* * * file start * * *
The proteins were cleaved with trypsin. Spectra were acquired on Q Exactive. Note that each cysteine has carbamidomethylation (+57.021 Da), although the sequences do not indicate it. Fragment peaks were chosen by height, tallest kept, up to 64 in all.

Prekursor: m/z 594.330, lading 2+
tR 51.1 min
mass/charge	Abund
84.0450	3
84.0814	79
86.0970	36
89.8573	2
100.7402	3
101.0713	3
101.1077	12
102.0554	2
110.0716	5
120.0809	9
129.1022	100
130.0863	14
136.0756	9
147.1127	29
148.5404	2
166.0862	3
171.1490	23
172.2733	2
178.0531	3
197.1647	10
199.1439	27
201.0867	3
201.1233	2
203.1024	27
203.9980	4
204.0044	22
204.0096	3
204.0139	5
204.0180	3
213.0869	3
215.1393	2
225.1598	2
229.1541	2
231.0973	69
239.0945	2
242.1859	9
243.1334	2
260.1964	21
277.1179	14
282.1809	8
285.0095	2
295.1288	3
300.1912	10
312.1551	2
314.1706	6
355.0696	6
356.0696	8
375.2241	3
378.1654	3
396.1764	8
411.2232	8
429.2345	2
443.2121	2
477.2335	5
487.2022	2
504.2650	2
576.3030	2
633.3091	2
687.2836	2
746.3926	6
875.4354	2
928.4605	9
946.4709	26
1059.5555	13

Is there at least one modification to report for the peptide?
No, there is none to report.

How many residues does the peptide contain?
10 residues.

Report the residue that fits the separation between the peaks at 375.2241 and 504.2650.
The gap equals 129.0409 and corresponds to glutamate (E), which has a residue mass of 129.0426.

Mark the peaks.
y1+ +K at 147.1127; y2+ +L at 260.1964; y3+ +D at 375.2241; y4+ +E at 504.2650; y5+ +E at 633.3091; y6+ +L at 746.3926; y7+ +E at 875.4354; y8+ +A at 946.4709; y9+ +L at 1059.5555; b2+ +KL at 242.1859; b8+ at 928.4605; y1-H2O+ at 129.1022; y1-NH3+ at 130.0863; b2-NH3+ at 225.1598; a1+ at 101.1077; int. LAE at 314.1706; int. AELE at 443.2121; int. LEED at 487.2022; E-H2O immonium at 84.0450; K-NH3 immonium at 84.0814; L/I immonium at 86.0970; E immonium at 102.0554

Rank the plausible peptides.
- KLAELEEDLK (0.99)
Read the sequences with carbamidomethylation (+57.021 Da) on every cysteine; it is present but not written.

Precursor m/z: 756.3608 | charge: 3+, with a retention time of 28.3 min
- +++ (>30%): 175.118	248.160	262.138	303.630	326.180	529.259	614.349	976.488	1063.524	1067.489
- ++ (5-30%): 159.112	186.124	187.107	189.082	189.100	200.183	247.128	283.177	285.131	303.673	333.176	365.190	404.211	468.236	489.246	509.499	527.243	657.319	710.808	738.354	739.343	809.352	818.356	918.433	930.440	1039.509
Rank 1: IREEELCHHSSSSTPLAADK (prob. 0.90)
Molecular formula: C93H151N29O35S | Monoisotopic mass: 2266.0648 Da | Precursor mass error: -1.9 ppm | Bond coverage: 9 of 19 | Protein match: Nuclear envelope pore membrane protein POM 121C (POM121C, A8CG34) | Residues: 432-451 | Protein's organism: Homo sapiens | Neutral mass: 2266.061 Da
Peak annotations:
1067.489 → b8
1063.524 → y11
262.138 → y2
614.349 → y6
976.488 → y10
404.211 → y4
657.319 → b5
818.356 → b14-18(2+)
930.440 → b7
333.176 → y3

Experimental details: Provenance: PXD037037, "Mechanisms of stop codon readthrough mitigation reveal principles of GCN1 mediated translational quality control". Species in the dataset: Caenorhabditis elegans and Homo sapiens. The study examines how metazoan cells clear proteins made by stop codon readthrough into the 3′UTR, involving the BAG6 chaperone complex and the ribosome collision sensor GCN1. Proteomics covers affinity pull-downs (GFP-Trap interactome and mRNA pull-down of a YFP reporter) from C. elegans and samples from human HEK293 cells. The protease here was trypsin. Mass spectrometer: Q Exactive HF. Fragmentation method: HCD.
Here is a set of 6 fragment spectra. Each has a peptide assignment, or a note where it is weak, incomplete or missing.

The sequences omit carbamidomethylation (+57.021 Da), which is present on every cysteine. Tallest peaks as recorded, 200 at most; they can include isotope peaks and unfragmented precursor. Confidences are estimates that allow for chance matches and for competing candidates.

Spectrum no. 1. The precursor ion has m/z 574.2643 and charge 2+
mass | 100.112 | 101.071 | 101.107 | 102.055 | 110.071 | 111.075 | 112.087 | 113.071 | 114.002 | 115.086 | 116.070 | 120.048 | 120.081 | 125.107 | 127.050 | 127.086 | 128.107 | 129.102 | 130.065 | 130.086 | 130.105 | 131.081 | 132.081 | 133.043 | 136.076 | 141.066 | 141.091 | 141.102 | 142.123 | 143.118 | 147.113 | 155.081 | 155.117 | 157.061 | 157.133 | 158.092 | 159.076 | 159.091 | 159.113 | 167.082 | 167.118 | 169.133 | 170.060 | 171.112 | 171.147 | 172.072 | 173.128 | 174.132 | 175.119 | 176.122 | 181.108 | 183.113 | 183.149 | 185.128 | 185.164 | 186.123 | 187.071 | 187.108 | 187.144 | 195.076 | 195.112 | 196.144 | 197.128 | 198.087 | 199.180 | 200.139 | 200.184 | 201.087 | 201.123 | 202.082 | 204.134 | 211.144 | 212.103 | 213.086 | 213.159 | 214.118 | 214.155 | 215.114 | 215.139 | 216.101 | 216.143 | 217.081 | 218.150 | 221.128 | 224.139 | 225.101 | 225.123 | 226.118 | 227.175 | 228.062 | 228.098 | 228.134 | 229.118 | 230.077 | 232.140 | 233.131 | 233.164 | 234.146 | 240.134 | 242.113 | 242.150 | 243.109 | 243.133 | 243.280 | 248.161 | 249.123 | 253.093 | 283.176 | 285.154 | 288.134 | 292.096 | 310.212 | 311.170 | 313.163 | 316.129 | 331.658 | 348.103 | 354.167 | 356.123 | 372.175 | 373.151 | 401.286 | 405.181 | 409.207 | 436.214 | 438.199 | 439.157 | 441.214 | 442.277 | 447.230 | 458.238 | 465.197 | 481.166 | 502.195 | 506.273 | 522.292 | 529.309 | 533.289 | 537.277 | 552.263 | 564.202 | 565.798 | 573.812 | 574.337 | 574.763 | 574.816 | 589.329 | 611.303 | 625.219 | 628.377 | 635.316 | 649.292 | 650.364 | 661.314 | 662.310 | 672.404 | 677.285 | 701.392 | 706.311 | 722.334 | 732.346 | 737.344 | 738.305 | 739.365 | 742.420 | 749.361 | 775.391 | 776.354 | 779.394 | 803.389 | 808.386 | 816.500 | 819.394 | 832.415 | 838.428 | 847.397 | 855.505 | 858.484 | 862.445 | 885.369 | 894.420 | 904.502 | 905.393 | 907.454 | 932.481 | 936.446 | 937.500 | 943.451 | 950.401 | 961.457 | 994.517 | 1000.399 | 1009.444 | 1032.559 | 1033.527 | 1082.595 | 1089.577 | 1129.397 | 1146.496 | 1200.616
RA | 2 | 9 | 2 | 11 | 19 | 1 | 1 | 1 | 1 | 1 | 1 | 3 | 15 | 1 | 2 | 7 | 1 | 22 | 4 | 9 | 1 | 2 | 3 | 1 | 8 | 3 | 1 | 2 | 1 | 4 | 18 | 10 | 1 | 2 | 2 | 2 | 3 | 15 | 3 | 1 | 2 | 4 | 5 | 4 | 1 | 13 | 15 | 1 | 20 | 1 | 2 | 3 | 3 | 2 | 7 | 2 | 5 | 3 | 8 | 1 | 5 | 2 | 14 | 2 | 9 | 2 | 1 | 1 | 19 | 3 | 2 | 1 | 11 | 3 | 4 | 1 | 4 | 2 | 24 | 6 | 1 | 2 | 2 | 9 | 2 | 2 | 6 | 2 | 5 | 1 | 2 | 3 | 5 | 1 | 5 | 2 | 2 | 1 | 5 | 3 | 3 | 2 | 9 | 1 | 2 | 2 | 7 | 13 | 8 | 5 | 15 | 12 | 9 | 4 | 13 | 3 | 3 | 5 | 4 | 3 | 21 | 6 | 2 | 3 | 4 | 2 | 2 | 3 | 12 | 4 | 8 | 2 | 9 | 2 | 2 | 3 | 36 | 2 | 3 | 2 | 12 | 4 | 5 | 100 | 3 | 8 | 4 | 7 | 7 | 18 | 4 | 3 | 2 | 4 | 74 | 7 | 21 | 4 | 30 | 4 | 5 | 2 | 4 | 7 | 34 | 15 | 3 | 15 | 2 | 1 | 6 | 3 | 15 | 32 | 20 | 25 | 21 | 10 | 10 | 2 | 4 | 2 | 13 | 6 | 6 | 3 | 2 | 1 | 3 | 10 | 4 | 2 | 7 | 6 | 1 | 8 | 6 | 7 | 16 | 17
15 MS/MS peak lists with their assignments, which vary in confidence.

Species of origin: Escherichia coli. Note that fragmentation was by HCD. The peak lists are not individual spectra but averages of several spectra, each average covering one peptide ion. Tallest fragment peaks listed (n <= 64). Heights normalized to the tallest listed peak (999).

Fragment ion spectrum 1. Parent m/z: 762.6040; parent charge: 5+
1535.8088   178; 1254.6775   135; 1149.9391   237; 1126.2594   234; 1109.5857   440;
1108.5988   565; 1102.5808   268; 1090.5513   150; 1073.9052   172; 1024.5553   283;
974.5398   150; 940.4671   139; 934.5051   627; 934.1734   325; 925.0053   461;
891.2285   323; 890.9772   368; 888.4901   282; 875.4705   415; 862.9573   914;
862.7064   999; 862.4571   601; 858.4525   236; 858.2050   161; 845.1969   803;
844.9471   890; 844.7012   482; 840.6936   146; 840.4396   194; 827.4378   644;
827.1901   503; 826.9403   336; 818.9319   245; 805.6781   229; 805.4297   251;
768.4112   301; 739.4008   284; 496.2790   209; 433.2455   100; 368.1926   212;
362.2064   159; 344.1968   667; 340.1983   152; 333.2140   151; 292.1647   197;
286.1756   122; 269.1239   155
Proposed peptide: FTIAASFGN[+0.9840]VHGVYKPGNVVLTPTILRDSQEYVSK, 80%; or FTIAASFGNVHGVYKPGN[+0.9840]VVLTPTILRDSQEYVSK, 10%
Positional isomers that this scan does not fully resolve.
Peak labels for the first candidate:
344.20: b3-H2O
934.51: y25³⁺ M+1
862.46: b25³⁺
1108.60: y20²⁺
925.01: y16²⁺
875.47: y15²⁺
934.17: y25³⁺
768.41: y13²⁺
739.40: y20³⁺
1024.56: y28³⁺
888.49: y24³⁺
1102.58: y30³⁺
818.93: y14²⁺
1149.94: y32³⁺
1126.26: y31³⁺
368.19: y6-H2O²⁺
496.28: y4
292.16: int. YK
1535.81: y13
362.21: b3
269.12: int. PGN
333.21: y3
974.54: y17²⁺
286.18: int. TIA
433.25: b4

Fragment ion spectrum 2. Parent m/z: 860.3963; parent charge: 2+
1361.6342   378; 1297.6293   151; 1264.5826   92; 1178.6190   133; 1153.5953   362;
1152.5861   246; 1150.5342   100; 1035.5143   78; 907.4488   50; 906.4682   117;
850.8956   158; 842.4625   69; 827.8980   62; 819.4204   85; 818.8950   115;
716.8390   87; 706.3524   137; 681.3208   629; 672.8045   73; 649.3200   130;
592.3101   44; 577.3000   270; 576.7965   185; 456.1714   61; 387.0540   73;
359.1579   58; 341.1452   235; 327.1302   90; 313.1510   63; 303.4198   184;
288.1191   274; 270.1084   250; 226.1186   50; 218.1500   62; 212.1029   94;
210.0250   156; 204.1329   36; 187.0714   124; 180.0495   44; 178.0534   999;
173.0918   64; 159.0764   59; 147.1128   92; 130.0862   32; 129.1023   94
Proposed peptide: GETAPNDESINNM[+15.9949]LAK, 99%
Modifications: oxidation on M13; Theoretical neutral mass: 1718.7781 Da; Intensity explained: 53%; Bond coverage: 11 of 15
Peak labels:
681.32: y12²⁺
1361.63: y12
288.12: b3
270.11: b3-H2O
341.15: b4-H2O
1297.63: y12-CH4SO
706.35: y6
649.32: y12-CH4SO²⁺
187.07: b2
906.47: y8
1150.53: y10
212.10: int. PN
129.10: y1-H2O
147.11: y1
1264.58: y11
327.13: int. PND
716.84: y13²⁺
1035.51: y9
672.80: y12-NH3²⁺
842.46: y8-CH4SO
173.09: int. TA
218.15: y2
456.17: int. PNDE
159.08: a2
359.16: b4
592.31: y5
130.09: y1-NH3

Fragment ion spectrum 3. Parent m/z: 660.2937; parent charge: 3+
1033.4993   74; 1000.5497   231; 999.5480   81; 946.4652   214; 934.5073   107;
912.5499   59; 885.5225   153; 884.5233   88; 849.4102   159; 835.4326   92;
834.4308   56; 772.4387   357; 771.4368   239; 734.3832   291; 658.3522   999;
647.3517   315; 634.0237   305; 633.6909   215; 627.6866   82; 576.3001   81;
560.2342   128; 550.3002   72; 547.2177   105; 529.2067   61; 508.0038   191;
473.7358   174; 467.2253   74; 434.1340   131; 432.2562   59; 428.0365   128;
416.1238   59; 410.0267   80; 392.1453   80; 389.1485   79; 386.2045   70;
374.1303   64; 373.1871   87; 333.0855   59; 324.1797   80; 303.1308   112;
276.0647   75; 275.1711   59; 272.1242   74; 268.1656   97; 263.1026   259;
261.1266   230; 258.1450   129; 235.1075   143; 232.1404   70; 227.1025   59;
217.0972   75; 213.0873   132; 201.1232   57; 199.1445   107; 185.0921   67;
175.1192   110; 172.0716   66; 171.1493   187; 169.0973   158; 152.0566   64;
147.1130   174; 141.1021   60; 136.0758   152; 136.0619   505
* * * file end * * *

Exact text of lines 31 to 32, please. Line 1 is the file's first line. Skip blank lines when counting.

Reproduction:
204.0096	3
204.0139	5